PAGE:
Tony Daniel is possibly a bit more obscure, so your receiver may enjoy Metaplanetary or Superluminal. Superluminal, though, didn’t receive rave reviews on Amazon. Personally, I fell in love with his short stories, “A Dry, Quiet War” and “The Robot’s Twilight Companion” through a best-of anthology and they have become two of my all-time favorites, regardless of genre.

A Fall of Moondust by Arthur C Clarke

Hard SF, obscure, not very intellectual although it does touch on themes still common today.

George R.R. Martin’s Tuf Voyaging is a wonderful collection of short stories about the misanthropic, sarcastic captain of a massive starship with very impressive ecological engineering and cloning capabilities. Great tales that tackle some interesting issues, including absolute power, overpopulation and militarism. I’ve often recommended the book here on the boards, and without exception everyone who’s read it has raved about it. Hope you like it, too.

Clarke’s The Fountains of Paradise is a very interesting look at building a space elevator or “beanstalk.”

John Scalzi’s Old Man’s War is the first book in a series, with humanity fighting a number of hostile alien races. It’s right up there with Heinlein’s Starship Troopers and Haldeman’s The Forever War for hard, page-turner military sf. Good, good stuff.

Niven and Pournelle’s The Mote in God’s Eye is one of the best-ever alien first contact stories, IMHO, set in the distant future when humanity is a starfaring empire climbing back up after a long fall.

I would recommend Iain M Banks Culture books .

This was my first thought, but I worry if it is sufficiently obscure. A little discreet questioning may be worthwhile. If the OP’s friend hasn’t read Banks, he’d be at the top of my list.

Because of repeated recommendations in threads like these, I picked up Peter Hamilton’s Fallen Dragon, and I’ve enjoyed it so much that I picked up three more of his books yesterday, without finishing the first.

Vernor Vinge is very, very hard SF. Possibly the hardest SF written today. I love him, and if you can find some of his older works, especially anthologies, they might be good. I’d avoid Tatja Grimm’s World, though. I found that book hard to read, and really not that interesting.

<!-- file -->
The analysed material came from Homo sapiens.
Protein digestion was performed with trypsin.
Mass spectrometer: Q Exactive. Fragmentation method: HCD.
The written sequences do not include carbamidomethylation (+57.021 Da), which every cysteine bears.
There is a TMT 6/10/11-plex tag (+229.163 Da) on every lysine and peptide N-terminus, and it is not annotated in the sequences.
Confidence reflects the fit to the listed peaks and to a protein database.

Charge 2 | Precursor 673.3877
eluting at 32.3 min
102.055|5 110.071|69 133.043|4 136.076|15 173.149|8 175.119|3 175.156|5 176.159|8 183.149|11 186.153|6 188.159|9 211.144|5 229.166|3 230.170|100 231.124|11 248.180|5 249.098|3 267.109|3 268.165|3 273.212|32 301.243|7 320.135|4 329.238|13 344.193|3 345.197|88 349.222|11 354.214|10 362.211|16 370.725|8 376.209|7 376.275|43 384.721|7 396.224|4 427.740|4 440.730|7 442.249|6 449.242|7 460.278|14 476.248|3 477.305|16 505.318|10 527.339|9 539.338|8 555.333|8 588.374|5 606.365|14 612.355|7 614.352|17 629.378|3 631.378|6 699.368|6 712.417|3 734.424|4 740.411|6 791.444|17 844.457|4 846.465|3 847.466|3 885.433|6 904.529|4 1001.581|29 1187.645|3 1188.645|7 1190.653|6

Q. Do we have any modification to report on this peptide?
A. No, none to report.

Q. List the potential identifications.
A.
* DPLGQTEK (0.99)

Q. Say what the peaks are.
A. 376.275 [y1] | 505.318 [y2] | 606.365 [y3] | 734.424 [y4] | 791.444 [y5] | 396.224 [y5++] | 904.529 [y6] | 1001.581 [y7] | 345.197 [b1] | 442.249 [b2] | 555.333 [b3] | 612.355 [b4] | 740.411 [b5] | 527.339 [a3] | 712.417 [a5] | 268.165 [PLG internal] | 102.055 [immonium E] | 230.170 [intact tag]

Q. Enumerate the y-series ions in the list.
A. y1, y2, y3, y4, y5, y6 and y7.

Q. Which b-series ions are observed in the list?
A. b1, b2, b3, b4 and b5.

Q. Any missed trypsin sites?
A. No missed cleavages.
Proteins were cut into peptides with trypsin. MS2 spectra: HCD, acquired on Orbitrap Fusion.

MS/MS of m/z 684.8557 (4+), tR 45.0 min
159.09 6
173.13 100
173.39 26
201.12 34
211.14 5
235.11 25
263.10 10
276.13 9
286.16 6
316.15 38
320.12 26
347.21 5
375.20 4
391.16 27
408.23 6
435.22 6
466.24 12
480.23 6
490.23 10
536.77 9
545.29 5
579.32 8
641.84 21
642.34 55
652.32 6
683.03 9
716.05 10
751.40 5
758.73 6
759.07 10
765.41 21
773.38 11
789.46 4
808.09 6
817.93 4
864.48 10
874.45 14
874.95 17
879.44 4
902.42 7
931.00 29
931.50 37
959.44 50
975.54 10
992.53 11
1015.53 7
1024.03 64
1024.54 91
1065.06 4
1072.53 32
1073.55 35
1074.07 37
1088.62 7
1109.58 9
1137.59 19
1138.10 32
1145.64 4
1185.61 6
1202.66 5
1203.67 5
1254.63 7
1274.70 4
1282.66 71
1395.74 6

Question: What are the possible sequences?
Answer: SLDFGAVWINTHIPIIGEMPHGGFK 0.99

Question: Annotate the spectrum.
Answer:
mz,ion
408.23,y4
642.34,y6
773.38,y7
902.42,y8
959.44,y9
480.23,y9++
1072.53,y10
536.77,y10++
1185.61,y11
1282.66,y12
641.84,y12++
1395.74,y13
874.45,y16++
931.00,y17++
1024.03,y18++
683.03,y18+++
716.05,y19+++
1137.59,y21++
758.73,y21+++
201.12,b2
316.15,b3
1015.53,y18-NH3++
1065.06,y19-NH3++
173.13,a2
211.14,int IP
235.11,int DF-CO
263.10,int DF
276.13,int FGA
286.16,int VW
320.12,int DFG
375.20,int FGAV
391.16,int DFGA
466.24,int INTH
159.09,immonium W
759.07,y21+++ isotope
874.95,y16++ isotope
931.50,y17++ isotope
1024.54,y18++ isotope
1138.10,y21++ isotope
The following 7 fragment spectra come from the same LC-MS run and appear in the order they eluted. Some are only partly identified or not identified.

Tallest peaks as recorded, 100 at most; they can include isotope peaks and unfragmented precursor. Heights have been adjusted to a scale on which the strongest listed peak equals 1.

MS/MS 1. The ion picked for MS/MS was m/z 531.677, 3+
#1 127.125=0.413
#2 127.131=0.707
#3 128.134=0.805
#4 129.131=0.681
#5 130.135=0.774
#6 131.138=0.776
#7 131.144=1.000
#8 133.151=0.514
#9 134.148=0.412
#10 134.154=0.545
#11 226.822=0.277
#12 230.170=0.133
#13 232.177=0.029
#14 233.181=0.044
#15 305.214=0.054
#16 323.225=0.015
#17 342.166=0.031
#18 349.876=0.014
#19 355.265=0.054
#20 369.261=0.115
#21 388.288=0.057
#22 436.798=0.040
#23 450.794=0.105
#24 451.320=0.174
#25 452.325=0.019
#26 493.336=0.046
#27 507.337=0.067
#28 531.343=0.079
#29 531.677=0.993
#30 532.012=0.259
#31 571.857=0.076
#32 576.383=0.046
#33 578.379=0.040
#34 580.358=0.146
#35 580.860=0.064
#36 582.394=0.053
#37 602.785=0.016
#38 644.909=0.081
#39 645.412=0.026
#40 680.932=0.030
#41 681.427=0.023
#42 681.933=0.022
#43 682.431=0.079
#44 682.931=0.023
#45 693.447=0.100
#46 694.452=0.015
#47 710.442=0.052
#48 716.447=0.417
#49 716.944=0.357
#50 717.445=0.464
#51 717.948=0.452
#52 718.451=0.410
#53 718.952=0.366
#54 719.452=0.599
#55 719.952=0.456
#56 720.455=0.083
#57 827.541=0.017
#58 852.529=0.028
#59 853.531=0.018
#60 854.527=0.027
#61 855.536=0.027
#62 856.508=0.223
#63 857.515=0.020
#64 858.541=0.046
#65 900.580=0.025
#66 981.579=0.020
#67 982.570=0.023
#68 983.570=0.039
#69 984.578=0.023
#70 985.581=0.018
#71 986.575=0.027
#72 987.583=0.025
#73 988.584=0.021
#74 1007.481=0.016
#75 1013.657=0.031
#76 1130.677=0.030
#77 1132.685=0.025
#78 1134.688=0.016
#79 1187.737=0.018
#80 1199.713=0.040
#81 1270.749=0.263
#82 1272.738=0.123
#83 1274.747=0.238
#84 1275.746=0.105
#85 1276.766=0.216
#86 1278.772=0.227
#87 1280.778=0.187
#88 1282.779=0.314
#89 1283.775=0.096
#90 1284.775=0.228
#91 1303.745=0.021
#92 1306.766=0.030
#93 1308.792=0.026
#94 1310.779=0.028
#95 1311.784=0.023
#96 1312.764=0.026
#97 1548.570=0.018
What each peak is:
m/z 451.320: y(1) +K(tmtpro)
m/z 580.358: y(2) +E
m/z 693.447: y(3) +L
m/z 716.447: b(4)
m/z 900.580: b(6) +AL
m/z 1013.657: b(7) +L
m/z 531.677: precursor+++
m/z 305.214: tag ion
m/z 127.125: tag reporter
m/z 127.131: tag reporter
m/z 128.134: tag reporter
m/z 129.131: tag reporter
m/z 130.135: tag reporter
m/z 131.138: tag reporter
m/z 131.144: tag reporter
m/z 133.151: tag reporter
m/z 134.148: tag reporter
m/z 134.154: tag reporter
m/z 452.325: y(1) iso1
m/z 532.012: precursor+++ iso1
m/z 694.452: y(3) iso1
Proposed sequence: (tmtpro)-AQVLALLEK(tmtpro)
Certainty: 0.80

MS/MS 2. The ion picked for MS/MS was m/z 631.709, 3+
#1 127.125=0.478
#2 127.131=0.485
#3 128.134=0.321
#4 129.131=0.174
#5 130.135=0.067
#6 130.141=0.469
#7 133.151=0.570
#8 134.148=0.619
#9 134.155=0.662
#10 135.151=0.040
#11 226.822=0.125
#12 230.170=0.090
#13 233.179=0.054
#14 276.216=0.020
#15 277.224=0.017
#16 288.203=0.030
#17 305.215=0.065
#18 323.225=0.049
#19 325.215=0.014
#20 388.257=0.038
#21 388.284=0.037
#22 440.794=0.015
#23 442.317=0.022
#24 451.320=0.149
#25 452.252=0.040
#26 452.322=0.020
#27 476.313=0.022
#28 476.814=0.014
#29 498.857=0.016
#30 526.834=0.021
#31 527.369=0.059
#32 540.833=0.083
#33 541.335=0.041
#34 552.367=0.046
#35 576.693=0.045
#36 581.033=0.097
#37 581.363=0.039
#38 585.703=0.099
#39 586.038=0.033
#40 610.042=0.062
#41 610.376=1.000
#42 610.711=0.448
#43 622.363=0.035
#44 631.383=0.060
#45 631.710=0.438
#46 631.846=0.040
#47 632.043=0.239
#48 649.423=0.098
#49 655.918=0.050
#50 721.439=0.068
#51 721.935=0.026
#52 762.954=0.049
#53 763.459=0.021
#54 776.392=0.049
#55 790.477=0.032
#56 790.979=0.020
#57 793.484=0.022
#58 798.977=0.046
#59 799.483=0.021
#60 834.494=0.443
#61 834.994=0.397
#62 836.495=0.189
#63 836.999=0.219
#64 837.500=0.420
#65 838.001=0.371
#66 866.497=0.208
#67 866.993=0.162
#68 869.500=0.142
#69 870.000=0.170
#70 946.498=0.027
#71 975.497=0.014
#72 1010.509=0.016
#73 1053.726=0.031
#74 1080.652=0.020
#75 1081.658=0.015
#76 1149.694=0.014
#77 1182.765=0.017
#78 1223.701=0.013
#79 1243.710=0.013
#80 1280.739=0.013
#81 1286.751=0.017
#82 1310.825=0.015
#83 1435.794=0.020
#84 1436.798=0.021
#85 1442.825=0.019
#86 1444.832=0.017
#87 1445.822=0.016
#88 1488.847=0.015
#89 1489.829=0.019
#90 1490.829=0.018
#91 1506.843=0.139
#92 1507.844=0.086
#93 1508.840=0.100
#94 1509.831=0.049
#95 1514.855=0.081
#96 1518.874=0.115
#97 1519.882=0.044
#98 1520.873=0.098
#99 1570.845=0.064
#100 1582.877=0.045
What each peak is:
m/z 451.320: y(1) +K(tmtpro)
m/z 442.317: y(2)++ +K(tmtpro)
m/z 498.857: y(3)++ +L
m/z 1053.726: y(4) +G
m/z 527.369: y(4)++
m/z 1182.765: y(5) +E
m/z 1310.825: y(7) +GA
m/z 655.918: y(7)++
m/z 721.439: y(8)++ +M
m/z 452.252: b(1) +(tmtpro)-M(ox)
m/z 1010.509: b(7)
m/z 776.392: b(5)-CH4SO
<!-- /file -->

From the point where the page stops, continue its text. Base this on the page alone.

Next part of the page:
You might consider Robert Heinlein’s Stranger in a Strange Land in the expanded version. This is sufficiently different from the originally published version that it’s interesting to read. Similarly, his original version of Podkayne of Mars came out. He had to rewrite the ending to get it published originally, and his preferred ending is much darker, but is much more realistic and artistically satisfying.

If you can find some of H. Beam Piper’s old books, those are very hard, and not terribly common.

Fredrick Pohl is an old favorite. Platinum Pohl is a good collection of stories and novellas.

Stephen Baxter is a hard scifi author who is very good of making intelligent use of advanced topics in physics, especially the Xeelee Sequence novels and stories (Ring, Raft, Timelike Infinity, Vacuum Diagrams).

Stranger

A. E. Van Vogt has sort of fallen by the wayside, but I’d read anything by that guy. Gregory Benford and Greg Bear are another couple of authors that I have enjoyed.

Frederick Pohl is one of my favourite authors, too, along with Clifford D. Simak. Simak maybe wasn’t hard sci fi, but he’s solid.

Here’s a thread I started asking for recommendations of newer science fiction books:

I suppose he’d be less likely to have read newer works.

Bruce Sterling, Kim Stanley Robinson - great writers IMO. Bruce Sterling is the best idea man in SF, but he also writes realistic characters.

Cordwainer Smith - when he’s good he’s fantastic. He will blow your mind. When he’s not so good, he’s still pretty good.

I liked Hominids, the first book of Robert J. Sawyer’s Neanderthal Parallax, despite its flaws. I was not as thrilled with the second book and I haven’t read the third.

Does your friend have Larry Niven’s Known Space stories?

Must get back to work …

I recommend Gateway.

Footfall by Niven and Pournelle is the definitive alien invasion of Earth novel. Lucifer’s Hammer is the definitive end of the world novel. For a while, they were trying to write the definitive novel for each major SF sub-genre (or cliche, if you will). I think mostly they succeeded.